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Zuzu Candies owner Valerie Lamke

Paul Wellman

Zuzu Candies owner Valerie Lamke


Award-Winning Artisan Chocolate at Zuzu Candies

Meticulous Chocolate-Making Yields Exquisite Results on Anapamu Street


Wednesday, December 18, 2013

Biting into one of Zuzu Candies’ fresh lemon and vodka truffles, you’re hit with something exquisite and, oddly, unexpected: the refreshing kick of real lemon, made smooth and decadent in a fresh dairy ganache, and wickedly easy to consume in its cozy chocolate shell. Just over a month old, Zuzu (not named for the tear-jerking line-deliverer in It’s a Wonderful Life, but from the Urban Dictionary’s slang for “goodies, superfantastically wonderful in a fantabulistic way”) is the creation of chocolatier Valerie Lamke, whose foodie roots date to 1900, when her family emigrated from Austria to San Francisco and opened the Vienna Bakery. Her great-grandfather insisted on the best fruit for his pastries, and, doing what any wildly meticulous sort might, bought some orchards in Petaluma.

Lamke, whose foray into artisan candy-making represents her second-act career (after years in clinical mental health), is similarly fanatic about the quality of her ingredients, the cleanliness of her space (no toxic products here!), and the taste of her treats, which include truffles, caramels, fudge, marshmallows, and, coming in 2014, traditional nougats, including a Persian recipe featuring rose water and pistachios, a French variation of honey and roasted almonds, and the Americana, with vanilla bean and peanuts.

A winner of 2013’s Best Chocolatiers & Confectioners in America Award, Lamke trained at the Callebaut Chocolate Academy in Chicago, and test-drove her handiwork at Los Angeles’ farmers’ markets, where she’s a certified vendor. But she set her sights on Santa Barbara for her storefront, having fallen in love with the town while two of her three children did time at UCSB. (Also, we have good weather for the delicate diva that is chocolate.)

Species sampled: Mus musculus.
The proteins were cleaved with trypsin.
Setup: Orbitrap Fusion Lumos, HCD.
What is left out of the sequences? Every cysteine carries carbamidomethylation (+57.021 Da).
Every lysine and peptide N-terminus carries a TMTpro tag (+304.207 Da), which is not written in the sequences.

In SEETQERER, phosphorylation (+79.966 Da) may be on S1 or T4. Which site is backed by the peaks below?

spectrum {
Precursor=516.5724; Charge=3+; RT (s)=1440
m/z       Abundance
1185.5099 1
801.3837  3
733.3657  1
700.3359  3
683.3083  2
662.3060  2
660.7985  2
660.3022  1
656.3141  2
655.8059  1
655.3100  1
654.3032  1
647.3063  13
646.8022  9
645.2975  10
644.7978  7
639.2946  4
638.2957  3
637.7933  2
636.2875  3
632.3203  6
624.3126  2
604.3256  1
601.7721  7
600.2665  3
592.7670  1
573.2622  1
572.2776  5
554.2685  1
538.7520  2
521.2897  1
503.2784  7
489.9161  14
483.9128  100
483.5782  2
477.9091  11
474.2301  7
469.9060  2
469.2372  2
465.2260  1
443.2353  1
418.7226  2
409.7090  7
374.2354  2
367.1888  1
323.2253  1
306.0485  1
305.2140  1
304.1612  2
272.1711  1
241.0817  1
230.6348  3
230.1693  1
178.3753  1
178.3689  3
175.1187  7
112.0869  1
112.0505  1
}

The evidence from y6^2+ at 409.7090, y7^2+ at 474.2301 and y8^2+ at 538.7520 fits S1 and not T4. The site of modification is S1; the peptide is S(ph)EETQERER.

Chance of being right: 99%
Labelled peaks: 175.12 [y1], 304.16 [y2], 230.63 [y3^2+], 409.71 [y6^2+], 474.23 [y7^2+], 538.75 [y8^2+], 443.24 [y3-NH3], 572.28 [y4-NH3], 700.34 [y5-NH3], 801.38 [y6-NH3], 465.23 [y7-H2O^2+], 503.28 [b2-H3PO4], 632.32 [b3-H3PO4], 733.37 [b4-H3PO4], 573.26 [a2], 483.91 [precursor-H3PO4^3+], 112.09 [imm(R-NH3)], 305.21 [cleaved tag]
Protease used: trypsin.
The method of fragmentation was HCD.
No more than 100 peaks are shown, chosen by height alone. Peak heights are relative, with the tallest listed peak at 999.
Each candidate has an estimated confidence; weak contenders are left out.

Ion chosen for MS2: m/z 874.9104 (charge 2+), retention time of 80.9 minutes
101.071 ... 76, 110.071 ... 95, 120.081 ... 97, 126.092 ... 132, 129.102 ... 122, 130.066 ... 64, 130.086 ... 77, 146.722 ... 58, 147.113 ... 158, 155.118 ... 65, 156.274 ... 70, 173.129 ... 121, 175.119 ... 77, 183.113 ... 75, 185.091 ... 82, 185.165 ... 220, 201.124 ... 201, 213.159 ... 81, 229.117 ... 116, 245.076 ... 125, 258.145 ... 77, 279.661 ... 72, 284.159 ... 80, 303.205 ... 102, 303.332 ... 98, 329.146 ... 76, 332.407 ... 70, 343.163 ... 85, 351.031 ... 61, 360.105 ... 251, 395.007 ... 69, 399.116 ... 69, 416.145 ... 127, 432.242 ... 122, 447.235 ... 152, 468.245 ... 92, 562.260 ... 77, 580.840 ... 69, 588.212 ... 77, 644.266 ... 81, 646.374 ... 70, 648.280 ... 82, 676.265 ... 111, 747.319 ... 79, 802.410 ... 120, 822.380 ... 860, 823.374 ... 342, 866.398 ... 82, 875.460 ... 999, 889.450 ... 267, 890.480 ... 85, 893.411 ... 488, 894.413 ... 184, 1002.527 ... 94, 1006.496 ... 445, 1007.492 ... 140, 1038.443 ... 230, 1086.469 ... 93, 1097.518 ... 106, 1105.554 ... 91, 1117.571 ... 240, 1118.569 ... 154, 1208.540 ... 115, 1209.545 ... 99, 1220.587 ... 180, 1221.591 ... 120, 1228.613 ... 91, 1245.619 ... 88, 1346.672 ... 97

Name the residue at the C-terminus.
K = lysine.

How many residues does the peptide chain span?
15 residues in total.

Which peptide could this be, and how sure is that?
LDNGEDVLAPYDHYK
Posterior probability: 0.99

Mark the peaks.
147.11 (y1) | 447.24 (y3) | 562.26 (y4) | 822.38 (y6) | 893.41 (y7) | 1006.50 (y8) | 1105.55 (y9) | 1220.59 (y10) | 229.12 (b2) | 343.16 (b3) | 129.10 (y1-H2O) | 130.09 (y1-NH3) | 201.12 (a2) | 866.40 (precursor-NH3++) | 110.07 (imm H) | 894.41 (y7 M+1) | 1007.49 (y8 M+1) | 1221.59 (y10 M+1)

The space is sleek and minimal, with a window that offers a look into the kitchen and rotating art exhibits adding color to the walls. And while the “big, fat, and luscious” truffles are divine (regulars include coffee and cream, Chambord in lemon ganache; wild cards like passion fruit appear occasionally, or when a neighbor with a passion fruit tree makes a request), and the caramels addictive (rum; vanilla bean with salt; fresh eucalyptus honey), this time of year demands extra attention be paid to two specialties in particular.

By Courtesy Photo

Award-Winning Artisan Chocolate at Zuzu Candies

First are the marshmallows: particularly the vanilla-bean/dark-chocolate-nib flavor, designed “not for eating,” she says, but for swirling into your hot chocolate. Two other varieties are coconut-crusted, and your standard artisan marshmallow, which stars in the second item of holiday-time note: the “Fudge Snob” fudge. “A snob among its peers,” Lamke says. Made with 64 percent Ghana chocolate and those handmade marshmallows, that fudge has every reason to think highly of itself.

In the New Year, Lamke will begin hosting chocolate parties. Grab some pals, preorder your flavors, and then head to the shop and roll ganache, dip and decorate your truffles, and study your attempt until your gut cries, “Uncle!” You’ll see Zuzu chocolates at some to-be-named Funk Zone tasting rooms and as a concession at the New Victoria Theatre. Tonight she’ll host a party for Jessa Lamoureux of Blushed Concrete, December’s featured artist; look for more of those in the future. And, if you haven’t finished (or started) your holiday shopping yet, she’s taking orders — and offering a “verbal coupon.” Say “Hot Chocolate,” and score 20 percent off.

4•1•1

Zuzu Candies is located at 32 West Anapamu Street. Call (805) 770-7108 or visit zuzucandies.com.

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